Choosing to attend a music school in a major city like New York is a challenging decision to make.

No question, New York City has some of the best music schools not just on the east coast, and not just in the country, but throughout the entire world.

If you are submersed in the professional musical world, you are regularly encountering personalities who graduated from from some of the world’s most noted music schools, including Juilliard, Manhattan School of Music, and the New School for Jazz & Contemporary Music, among others in NYC.

new york city photo

New York, NY – Photo by aurélien.

Some of these musicians may be the best in their fields, or at least very well respected. No question, their prestigious degrees helped.

But is going to music school in New York City the right option for you?

I am asked all of the time by my college consulting client families whether they should consider attending music school in New York.

The answer is individualized and tailored to the musician in question. That much is certain.

But what isn’t always certain to many musicians are the pros and cons of choosing to attend music school in New York City.


Music Schools In New York City

Before we get into the pros and cons of attending music school in New York City, let’s examine the options available to students interested in pursuing a degree in music in NYC.

Generating just a list of excellent music programs in New York City can be a challenging task.

But I am up for it so this is what it looks like in a partial list:

  • Juilliard School – probably the most famous music institution in the world, Juilliard is home to many of the top classical music performance programs in the country.
  • Manhattan School of Music – A fine music school in upper Manhattan, it is similar to Juilliard in its curricular offerings, although the school has just recently started a musical theatre program as well, which is something that makes it distinct from Juilliard.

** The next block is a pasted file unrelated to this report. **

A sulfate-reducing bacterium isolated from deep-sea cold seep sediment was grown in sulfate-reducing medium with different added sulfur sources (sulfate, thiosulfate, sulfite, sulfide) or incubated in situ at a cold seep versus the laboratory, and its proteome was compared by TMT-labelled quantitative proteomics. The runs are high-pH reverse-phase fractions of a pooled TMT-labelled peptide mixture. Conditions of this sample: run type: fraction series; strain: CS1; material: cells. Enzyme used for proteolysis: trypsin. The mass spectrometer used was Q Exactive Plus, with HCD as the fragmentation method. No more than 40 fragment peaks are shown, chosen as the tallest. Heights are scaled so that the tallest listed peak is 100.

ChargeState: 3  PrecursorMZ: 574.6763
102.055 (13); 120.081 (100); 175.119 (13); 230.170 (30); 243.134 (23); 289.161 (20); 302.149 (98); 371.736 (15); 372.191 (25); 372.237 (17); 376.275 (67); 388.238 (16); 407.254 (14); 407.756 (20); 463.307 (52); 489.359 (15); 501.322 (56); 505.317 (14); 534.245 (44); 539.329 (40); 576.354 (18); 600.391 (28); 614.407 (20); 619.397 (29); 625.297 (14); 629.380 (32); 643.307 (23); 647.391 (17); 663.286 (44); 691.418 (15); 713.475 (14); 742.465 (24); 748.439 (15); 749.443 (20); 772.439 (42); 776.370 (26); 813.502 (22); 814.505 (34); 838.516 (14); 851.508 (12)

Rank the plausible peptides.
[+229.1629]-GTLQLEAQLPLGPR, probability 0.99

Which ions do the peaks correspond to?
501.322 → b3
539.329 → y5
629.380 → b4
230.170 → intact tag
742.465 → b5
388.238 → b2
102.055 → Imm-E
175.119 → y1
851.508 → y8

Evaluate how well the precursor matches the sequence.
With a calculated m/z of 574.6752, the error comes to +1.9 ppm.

• New York University – NYU specializes in a number of musical areas. Many things are notable about NYU’s music school: it has one of the only undergraduate film scoring programs in the country. Its Clive Davis Institute of Recorded Music is perhaps the most selective Music Business program in the country. It also has excellent facilities for Music Technology/Production. Perhaps the most well-rounded school in NYC, NYU also has majors in Songwriting, Jazz, and Musical Theatre.
  • The New School – The New School has two music schools. One is a jazz program, the New School for Jazz and Contemporary Music. Another is a classical music program, the Mannes College of Music.
  • Aaron Copland School of Music – A fine music program based out of Queens College.
  • Pace University – Most noted for its musical theatre program as well as being a good academic university.
  • Brooklyn College – Brooklyn College, an institution based in the Ditmas Park neighborhood of Brooklyn, has over 17,000 students enrolled throughout its student body. It also has an attached music school, known as the Brooklyn College Conservatory of Music.
  • Stevens Institute of Technology – Not technically in Manhattan, but right across the river to the west in New Jersey, the school has great facilities in Music Production.
  • AMDA (American Musical and Dramatic Academy) – Like NYU and Pace, AMDA is a leading school for musical theatre.
  • City College of New York – This is a school that has one of the few Popular Music Studies majors in the US.

Keeping these schools in mind, let’s now examine the top 5 con’s and the top 6 pro’s of attending music school in NYC.


Music School in NYC – Top 5 Con’s

If you know musicians who go to school in NYC, some leave immediately after concluding their studies, others stay for life. So why does such a disparity exist?

Although it can come down to normal everyday factors, like employment, many other considerations are involved. That said, here are 10 con’s of NYC that every young musician, especially a teenage musician, must truly consider prior to arriving for their studies.

5. Competition

I lived in NYC; I can tell you it is tough.

If you don’t have full confidence and faith in who you could be, it can be easy to feel no longer special and as if you are simply one of the very many.

Just walking into a single restaurant in NYC, you may find out that the three main servers, busboy, bartender, and manager are all artists.

The number of artists who wish to “make it” is simply unprecedented in Brooklyn and Manhattan.


4. Not Yet Ready

I am personally not a believer in that if you mess up a single opportunity, your entire professional career is blown. The idea that you only succeed when you finally have “a shot” to “make it” is patently absurd – we are the makers of our own fates. If you are young and reading this, don’t ever forget that.

That said, some teenagers are simply not yet ready for New York City. The emotional challenges that come with studying in a major city as well as training at an intensive conservatory can be a significant burden to anyone.

Often times, but not always, students are recommended to attend college in a smaller city, like Ann Arbor, Ithaca, Bloomington, so as to focus on their studies first and foremost.